Stanford’s chief reason for supporting the Republican Party on the eve of the Civil War was the Party’s advocacy for a transcontinental Railroad, for which Stanford’s Central Pacific would become a prime beneficiary. The nominee clarified in the same acceptance speech, “We are in favor of the [transcontinental] Railroad…I am in favor of the railroad and it is the policy of this state to favor that party which is likely to advance their interests.”

About a month before President Lincoln issued the Preliminary Emancipation Proclamation in September 1862, Governor Stanford wrote, “The Republican Party early appreciated the real character of the political issues before the [American] people. Slavery was not the real issue…Our cause…is the maintenance of the Union.”

Although Stanford commented at least once that he was an “uncompromising” opponent of slavery, he made that statement during the second year of the Civil War. That was several months before he wrote his opinion above that “slavery was not the real issue” of the War. If, however, contemporary censors permit Stanford to salvage his reputation and legacy by changing his mind on slavery, it should be noted that they inconsistently deny the same privilege to Jefferson Davis who told Northern peace commissioners in July 1864, “We are not fighting for slavery. We are fighting for independence…”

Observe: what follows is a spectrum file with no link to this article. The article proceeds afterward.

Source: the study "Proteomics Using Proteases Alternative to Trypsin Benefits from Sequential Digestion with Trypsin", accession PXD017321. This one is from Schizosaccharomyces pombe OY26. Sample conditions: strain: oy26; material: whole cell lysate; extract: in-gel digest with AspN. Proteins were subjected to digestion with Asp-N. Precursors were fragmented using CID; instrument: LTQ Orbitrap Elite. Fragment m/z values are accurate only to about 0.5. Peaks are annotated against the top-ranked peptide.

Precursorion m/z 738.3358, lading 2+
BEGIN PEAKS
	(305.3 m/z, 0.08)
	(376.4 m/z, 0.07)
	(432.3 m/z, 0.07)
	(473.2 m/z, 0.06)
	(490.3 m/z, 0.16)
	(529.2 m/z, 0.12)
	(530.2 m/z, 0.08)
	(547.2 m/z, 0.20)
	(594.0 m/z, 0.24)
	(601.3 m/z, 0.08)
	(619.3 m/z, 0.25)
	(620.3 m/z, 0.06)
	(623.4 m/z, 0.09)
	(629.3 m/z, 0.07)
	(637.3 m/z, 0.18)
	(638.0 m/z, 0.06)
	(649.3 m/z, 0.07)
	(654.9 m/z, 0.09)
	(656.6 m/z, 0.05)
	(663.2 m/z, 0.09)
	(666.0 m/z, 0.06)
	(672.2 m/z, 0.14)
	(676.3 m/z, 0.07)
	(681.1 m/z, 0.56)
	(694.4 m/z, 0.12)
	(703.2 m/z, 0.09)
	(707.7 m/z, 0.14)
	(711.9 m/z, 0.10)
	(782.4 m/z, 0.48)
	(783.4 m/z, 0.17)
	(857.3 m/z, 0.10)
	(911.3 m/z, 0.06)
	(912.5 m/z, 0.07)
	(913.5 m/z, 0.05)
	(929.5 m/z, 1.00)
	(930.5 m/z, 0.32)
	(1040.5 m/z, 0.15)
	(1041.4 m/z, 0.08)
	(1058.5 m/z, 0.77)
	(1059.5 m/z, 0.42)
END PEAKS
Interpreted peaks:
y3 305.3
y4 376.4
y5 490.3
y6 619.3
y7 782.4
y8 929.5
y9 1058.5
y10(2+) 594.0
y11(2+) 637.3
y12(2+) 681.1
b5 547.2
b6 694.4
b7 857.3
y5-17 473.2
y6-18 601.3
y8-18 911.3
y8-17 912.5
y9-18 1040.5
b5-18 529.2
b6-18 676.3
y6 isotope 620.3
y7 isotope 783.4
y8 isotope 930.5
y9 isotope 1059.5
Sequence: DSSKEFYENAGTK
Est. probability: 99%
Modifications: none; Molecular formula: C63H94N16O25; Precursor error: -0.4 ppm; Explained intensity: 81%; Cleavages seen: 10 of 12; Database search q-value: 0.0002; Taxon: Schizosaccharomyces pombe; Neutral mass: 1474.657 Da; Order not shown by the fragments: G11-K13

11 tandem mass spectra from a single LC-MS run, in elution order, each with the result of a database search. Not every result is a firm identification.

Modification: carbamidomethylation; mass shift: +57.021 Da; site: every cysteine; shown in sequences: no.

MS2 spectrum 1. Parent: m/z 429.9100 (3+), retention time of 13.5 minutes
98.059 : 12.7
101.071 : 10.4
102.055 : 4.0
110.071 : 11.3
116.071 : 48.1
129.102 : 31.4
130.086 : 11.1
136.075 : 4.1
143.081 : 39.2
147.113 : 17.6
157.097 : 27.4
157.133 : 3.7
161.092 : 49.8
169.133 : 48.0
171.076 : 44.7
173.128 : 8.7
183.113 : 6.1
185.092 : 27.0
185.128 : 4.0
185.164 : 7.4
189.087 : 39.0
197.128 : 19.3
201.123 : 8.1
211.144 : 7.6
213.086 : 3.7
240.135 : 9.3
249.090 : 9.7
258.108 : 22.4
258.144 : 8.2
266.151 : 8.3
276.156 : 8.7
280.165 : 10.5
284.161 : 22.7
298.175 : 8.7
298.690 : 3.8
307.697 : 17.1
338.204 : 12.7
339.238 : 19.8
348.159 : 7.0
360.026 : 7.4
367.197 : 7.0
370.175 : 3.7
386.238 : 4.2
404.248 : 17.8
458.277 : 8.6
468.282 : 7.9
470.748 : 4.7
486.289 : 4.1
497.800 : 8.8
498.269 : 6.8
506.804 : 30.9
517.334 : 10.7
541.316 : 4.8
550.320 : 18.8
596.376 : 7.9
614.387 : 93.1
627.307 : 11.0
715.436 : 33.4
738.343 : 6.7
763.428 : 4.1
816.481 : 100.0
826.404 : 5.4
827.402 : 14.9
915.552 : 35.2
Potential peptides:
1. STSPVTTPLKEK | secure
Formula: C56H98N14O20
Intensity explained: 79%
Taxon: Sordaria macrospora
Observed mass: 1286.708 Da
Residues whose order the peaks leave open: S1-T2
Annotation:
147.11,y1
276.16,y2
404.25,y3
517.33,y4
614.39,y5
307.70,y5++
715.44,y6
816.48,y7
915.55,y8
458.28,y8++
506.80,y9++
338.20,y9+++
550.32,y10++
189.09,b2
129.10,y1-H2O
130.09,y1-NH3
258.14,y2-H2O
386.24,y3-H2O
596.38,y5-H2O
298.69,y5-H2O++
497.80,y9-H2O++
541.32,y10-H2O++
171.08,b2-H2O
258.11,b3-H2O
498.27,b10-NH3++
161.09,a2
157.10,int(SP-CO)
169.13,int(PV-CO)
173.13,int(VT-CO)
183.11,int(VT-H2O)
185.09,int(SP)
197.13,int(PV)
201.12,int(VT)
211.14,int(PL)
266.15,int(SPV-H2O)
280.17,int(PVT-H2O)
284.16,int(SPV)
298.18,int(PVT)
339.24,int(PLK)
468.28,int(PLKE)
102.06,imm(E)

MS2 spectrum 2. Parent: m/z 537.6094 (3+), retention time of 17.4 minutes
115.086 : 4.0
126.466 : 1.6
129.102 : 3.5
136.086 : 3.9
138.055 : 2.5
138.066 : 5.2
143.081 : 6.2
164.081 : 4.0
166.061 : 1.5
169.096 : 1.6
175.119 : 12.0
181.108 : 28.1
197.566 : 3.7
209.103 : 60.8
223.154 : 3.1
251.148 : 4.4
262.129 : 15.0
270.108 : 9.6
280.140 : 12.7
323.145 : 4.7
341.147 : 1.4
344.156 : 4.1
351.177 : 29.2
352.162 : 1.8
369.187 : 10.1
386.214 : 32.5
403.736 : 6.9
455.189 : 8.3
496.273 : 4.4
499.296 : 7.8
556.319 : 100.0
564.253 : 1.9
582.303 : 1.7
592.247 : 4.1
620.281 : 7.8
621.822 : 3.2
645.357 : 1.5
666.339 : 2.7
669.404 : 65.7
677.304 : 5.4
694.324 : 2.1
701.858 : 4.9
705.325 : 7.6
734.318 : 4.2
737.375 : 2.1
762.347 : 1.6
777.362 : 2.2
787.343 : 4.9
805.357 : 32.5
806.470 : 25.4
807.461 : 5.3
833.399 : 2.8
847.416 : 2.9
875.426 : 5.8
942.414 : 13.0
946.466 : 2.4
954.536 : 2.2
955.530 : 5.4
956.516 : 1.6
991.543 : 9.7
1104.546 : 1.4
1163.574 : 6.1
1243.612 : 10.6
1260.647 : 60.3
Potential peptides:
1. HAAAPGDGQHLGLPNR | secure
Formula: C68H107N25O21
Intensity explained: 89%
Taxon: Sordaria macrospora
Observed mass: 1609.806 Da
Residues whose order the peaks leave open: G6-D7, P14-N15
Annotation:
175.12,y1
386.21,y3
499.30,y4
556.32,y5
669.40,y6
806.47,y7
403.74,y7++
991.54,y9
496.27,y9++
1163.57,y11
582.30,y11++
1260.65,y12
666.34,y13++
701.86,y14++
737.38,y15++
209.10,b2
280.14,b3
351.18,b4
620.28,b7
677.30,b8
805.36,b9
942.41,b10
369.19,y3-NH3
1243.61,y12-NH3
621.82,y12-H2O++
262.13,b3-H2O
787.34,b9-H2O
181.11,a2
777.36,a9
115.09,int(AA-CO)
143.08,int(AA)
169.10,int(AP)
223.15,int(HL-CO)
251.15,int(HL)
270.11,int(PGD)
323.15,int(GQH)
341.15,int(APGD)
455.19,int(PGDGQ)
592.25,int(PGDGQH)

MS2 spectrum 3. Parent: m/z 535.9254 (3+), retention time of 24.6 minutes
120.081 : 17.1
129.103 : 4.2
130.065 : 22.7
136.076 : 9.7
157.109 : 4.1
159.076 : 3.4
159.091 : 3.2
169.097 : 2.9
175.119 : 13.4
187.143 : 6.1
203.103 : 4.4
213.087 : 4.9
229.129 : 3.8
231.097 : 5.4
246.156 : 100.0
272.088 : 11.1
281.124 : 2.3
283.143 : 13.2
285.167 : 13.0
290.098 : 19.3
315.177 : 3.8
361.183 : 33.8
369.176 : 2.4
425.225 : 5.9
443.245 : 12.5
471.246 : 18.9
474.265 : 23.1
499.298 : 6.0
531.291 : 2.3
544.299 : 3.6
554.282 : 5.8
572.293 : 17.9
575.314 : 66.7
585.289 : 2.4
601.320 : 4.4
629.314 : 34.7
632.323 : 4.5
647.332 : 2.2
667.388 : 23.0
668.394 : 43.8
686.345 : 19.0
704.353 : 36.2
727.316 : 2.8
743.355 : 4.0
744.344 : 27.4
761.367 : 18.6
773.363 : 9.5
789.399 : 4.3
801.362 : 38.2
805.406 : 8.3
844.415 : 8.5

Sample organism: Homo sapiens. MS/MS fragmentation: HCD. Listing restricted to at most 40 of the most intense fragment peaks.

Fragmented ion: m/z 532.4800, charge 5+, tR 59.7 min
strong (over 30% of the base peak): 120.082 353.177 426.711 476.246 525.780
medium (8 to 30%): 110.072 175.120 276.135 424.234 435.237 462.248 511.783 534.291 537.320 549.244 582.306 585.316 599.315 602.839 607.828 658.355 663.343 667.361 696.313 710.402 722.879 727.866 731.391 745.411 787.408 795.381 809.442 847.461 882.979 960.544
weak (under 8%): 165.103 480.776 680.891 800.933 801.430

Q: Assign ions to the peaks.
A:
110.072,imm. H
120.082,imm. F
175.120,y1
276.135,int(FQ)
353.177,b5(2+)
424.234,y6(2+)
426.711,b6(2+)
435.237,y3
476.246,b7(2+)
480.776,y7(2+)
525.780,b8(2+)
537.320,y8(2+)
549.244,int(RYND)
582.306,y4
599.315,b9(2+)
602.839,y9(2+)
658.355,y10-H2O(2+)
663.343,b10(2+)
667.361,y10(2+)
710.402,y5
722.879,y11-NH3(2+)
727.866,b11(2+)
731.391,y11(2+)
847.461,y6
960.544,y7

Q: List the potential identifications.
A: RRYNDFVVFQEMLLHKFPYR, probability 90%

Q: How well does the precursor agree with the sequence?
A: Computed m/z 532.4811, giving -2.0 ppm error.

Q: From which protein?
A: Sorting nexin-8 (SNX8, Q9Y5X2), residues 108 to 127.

If Stanford’s racism toward blacks is not sufficiently repellant to today’s selective censors, they may want to consider his racism toward Asian-Americans. In speaking as governor Stanford said:

“The presence of numbers of that degraded…people [Chinese-Americans] would exercise a deleterious effect upon the superior [white] race….To my mind it is clear that [Asian-American] settlement among us is to be discouraged by every legitimate means. Large numbers are already here, and unless we do something early to check their immigration, the question which of the two tides of immigration meeting upon the shores of the Pacific”—the Euro-American and the Asian—“shall be turned back, will be forced upon our consideration when far more difficult than now of disposal…”